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Hofstra's Riviere saw Haiti horrors firsthand

As he flew to his native Haiti to search for his missing uncle and help the relief effort, David Riviere thought of the good times. The 30-year-old assistant athletic trainer at Hofstra remembered what Haiti had been.

In lush, tropical surroundings, Riviere grew up in his grandmother's house alongside aunts, uncles and cousins.

"My grandmother's house had seven bedrooms, six bathrooms, two living rooms," he said. "All the houses in the neighborhood were that size. You went to school, to work, to parties. It was like living in a suburb of Long Island."

Riviere's plane landed in the Dominican Republic and, with some companions, he drove toward the earthquake's epicenter in Port-au-Prince. Crossing the border into Haiti, Riviere said, "You could smell the dead bodies. People were coming toward the car, peeking through. Somebody told us to put our food into a suitcase so as not to be so noticeable."

He arrived in the capital city and later described the scene. "My initial reaction was disbelief," he said. "All that was left was debris. Where there was a store, where there was a government building. People were walking around aimlessly, trying to save what they could."

This was all leading up to the spot where Riviere's uncle, Herbert Kanzki, was last seen. Riviere thought it appropriate to first describe the man. He was a person before he became a victim.

"Growing up, he took us to school in the morning,'' he said, "and every Sunday we had a ritual. We went to church, then we'd all jump into his pickup and ride to the beach. Every Sunday, we would have good times."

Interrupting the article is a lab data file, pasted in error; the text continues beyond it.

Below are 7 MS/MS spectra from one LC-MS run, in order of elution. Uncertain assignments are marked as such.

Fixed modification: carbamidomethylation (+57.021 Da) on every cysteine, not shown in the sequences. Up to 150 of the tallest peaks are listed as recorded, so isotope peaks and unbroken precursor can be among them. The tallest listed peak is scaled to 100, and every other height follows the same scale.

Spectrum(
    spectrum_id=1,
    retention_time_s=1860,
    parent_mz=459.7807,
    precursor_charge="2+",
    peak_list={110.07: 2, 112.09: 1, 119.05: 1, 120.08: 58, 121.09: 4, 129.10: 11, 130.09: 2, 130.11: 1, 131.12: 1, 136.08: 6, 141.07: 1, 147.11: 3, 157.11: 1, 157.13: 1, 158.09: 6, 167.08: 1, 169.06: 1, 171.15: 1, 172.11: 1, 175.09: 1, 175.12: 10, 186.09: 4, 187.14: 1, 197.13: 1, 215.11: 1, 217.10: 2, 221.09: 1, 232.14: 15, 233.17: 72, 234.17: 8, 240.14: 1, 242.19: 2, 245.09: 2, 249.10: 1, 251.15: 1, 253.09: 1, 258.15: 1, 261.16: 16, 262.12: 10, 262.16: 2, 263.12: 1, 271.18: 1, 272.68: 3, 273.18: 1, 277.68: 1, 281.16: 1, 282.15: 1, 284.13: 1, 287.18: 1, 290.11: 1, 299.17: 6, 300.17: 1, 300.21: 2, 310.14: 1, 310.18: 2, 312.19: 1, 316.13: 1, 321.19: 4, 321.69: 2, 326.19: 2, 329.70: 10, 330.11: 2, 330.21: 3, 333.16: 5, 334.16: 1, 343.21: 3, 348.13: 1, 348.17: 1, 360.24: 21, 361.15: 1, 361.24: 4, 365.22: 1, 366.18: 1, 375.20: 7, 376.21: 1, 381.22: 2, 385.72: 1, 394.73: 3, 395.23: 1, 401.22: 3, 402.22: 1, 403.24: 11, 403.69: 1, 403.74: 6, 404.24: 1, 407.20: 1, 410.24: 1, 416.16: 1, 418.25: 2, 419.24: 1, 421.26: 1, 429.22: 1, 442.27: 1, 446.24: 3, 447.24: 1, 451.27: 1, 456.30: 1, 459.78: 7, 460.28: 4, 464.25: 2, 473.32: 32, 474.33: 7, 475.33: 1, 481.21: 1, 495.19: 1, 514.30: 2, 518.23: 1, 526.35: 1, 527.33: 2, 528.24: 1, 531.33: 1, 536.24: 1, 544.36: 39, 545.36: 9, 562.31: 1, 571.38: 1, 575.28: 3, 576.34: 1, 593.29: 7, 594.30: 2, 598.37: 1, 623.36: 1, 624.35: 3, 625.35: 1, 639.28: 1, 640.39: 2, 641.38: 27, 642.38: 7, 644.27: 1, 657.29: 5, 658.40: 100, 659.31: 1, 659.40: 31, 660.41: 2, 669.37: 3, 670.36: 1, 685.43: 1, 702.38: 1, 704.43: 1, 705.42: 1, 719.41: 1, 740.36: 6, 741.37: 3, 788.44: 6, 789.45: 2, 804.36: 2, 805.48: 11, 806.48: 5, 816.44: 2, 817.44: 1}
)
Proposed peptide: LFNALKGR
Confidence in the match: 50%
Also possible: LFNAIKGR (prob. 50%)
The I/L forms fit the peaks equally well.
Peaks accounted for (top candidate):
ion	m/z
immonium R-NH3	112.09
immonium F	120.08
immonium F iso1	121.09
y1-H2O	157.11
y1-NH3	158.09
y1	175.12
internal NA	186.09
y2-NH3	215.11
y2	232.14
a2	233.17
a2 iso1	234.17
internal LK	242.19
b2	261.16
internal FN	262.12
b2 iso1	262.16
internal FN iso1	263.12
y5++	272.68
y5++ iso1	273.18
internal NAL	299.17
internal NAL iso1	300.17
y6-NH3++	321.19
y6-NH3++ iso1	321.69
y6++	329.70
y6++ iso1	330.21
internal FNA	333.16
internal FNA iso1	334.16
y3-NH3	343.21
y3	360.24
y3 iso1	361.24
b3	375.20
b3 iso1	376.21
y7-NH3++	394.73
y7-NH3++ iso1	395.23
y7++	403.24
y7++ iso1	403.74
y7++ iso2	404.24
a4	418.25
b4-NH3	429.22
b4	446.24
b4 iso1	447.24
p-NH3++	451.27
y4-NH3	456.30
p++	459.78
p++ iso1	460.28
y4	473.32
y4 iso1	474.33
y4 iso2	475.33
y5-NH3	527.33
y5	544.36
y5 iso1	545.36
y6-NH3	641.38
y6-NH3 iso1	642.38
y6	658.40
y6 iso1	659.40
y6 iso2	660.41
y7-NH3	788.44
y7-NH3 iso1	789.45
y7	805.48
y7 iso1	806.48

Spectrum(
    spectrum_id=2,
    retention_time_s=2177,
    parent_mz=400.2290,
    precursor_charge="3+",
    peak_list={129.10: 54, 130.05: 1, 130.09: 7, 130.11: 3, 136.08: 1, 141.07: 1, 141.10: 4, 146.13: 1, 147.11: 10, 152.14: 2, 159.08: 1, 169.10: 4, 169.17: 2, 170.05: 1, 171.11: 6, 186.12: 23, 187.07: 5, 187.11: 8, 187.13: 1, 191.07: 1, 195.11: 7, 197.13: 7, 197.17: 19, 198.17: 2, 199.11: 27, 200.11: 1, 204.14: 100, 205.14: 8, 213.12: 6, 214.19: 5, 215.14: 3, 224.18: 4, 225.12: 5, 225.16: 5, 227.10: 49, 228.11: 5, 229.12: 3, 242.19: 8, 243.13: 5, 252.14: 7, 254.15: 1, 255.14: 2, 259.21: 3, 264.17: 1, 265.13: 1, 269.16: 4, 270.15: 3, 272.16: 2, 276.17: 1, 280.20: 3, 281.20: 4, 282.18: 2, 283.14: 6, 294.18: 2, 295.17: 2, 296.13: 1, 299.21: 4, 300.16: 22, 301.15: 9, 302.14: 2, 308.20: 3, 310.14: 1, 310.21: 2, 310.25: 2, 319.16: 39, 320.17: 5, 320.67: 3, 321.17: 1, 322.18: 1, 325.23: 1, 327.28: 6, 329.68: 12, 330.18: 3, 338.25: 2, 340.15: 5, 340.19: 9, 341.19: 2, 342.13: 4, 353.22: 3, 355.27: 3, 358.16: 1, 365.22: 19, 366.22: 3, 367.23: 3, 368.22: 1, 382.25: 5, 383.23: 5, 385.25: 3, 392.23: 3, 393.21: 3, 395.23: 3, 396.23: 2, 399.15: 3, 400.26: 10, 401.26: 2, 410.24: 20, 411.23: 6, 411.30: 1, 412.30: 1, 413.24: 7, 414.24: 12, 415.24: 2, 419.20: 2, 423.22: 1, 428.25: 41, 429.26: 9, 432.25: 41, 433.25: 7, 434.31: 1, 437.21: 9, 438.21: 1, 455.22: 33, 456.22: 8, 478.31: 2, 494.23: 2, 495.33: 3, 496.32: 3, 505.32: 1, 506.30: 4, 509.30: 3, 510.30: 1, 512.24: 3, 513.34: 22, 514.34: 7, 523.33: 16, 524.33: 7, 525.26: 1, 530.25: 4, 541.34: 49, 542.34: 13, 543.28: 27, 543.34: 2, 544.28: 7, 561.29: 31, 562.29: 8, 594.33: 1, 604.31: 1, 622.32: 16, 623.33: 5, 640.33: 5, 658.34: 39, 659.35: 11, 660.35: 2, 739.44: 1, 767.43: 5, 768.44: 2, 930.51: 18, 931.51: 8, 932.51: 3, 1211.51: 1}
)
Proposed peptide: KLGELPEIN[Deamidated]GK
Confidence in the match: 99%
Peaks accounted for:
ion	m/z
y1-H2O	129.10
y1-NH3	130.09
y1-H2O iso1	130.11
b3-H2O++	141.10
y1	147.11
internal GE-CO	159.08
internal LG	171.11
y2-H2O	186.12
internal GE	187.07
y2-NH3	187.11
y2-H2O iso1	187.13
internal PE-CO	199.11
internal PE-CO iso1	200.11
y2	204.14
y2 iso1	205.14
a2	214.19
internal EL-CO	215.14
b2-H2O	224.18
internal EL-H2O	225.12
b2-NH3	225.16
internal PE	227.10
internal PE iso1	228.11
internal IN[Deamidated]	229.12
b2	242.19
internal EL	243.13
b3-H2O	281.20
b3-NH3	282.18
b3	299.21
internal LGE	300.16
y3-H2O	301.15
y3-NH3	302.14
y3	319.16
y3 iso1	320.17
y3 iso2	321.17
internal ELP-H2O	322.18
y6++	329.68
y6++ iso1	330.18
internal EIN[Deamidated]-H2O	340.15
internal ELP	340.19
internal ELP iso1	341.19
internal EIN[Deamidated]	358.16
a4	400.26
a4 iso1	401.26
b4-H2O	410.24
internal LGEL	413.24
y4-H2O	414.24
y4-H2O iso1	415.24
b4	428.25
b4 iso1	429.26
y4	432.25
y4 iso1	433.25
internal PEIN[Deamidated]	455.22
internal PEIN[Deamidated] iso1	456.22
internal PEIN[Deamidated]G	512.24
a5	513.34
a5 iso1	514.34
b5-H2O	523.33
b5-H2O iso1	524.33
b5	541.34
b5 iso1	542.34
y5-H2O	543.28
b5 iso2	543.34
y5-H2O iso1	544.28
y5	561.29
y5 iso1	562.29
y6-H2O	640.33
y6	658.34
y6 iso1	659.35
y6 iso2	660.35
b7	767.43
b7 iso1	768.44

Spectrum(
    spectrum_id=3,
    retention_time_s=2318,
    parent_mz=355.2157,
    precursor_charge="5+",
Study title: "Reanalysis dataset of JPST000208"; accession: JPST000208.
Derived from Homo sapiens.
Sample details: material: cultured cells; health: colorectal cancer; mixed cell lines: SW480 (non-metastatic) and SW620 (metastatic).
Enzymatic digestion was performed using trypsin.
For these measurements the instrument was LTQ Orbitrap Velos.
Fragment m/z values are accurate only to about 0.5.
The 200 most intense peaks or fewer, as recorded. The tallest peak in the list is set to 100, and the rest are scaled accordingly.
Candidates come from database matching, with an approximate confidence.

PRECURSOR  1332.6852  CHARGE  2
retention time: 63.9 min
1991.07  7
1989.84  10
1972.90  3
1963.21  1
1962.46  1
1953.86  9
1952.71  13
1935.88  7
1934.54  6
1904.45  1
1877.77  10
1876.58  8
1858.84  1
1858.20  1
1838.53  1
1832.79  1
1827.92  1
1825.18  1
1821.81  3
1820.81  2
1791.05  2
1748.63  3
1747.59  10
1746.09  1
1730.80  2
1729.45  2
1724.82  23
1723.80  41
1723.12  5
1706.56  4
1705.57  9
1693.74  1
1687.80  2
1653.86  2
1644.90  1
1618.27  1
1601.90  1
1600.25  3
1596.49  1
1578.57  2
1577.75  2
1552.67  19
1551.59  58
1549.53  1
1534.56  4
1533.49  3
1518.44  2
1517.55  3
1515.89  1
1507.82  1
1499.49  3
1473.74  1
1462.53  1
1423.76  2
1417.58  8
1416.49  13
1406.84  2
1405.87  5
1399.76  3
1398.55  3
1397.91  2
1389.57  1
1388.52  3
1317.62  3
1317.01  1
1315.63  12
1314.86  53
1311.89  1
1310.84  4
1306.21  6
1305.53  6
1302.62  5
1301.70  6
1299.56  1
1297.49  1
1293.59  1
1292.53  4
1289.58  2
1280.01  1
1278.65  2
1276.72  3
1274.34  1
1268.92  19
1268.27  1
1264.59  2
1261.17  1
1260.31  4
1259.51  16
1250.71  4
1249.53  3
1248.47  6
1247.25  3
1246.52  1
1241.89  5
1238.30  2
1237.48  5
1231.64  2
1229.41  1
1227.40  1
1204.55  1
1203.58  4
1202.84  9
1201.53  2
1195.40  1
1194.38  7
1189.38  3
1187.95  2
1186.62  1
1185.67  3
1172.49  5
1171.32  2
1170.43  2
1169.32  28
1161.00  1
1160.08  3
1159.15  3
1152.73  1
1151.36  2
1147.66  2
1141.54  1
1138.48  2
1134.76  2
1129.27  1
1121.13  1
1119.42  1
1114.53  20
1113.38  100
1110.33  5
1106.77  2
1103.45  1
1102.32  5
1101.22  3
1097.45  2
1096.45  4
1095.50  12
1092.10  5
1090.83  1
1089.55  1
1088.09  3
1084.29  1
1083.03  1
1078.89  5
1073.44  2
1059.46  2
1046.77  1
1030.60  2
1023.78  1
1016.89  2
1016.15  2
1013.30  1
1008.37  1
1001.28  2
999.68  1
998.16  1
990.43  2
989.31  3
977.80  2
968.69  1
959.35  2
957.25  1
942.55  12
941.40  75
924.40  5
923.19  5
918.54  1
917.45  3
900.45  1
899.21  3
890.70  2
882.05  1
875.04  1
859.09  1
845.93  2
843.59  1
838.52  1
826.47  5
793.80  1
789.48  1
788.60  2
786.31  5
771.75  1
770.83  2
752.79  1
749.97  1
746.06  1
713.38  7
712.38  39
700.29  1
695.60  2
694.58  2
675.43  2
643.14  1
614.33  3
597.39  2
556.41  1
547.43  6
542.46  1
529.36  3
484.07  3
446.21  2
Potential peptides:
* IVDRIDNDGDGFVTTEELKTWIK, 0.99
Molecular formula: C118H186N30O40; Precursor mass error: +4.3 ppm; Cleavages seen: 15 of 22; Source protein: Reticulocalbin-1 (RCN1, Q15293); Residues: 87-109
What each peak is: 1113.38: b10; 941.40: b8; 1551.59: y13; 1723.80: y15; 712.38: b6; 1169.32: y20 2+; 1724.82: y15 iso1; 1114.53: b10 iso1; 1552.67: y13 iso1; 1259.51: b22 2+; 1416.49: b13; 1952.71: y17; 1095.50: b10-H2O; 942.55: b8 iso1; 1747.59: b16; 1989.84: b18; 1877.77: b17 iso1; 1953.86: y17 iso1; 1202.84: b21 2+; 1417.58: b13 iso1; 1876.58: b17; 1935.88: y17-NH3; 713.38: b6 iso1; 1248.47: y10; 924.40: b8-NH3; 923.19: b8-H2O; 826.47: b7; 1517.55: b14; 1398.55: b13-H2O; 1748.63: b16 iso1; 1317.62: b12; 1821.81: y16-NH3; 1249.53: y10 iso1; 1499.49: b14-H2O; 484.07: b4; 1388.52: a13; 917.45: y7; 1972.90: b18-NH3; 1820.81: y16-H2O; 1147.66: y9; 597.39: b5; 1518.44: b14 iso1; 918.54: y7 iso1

The family knew that Riviere's uncle was working in the Hotel Montana when the earthquake hit. "He works as a mechanic,'' Riviere said, "and he was working in the Montana on their generators."

Now the hotel is in ruins. Said Riviere, "He is under it."

Riviere's uncle is officially listed as missing; the family presumes he is dead. "He has a wife and three children," Riviere said. "They are basically in shock. They want to have closure."

Miraculously, the house that Riviere grew up in, about 40 minutes from Port-au-Prince, was unscathed by the quake. Nearby homes were left in ruins. Riviere's family has since opened the home to doctors and medical personnel needing shelter after their hospital rounds.

Riviere could do nothing at the Montana but grieve, so he went to a nearby hospital, where his training in sports medicine was welcome.

"There was an ER doctor who asked me, 'What can you do, what is your specialty?' '' he said. "I said I could help with wounds and dressings."

Riviere will return in May, but for now, "I think about the people I left. Have they gotten their surgeries, have they gotten the help they needed?

"What sticks in my mind the most is the baby whose right arm had become infected to the point where they had to amputate. Doctors were holding him down on the floor.

"A lot of people are becoming invalids. They are on crutches, missing a leg. Every single class has been affected. The wealthy, the poor, everybody has lost something. To the ones who didn't have anything at all, they have lost a lot more."

Meaning, before the quake, they had each other.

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